Jonathan Schoop didn't have a lot going for him two weekends ago when manager Buck Showalter kept him out of the starting lineup for three games in an effort to get him back on track, with his average as low as it had ever been and no floor in sight.
A lot has changed since. With his bases-loaded single in the ninth inning against the New York Yankees on Tuesday night, giving the Orioles their first walk-off win since Opening Day, Schoop clinched his sixth multi-hit game in nine starts since he came back from that hiatus, raising his average from .197 to .227 and his on-base-plus-slugging percentage from .587 to .660 in that span.
No one could have envisioned the return the Orioles have gotten since that reset.
"No, I couldn’t have," Showalter said. "Sometimes, you do those things just because you respect him and the players so much that sometimes they need that and you have to be that person to make that decision, because they need that and they’ll never tell you. Chris [Davis] will never tell you. They’re just not wound that way."
As for what caused his recent surge, Showalter said Schoop "got his approach really consistent." Whatever is behind it, the Orioles are benefiting from it plenty.
"Things are going my way," Schoop said. "The work that me and [hitting coach Scott Coolbaugh] put in [helped], and everybody that helped me, and [I] keep believing in myself, and going out there and compete and try to compete and win."
With that single off the glove of first baseman Greg Bird in the ninth inning, Schoop is now 16-for-37 (.432) with seven extra-base hits since returning from that reset. He'd have had a third home run instead of a fourth double had the call on the ball that bounced back into play off the top of the wall in the second inning had not been changed on replay review.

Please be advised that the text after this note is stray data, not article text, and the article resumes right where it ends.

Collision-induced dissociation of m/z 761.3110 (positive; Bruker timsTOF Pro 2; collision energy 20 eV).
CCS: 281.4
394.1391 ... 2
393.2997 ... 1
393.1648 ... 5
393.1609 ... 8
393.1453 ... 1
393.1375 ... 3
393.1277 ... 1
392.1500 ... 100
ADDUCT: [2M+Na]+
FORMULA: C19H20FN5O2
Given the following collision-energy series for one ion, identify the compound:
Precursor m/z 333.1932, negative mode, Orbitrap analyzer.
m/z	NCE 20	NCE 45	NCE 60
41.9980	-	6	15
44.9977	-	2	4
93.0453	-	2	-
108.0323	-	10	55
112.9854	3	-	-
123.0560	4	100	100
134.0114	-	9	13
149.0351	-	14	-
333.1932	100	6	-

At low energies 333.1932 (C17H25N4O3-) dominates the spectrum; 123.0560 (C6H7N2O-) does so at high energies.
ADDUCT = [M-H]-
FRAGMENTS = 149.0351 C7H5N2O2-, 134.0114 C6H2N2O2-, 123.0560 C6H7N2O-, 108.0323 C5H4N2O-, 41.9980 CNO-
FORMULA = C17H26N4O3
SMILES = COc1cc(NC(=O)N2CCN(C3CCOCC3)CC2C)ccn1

The small sample makes it difficult to pinpoint just what has changed about Schoop. His chase rate this month, entering Tuesday, was 44.1 percent, according to FanGraphs, up from 41.1 on the season. He's swinging more overall — 57.7 percent in July versus 56.2 for the season.
All that has really improved from a plate-discipline measurement standpoint is that Schoop entered Tuesday making contact on 95.2 percent of balls in the strike zone, well above his season mark of 83.9 percent. Simply put, Schoop doesn't seem to be missing his pitch when he's getting it. According to MLB Statcast data from BaseballSavant.com, Schoop's average exit velocity in July is 90.3 mph. It was 85 mph on June 30.
"When things start going your way, you start to get comfortable and you start getting good pitches to hit, and put good swings on them," Schoop said.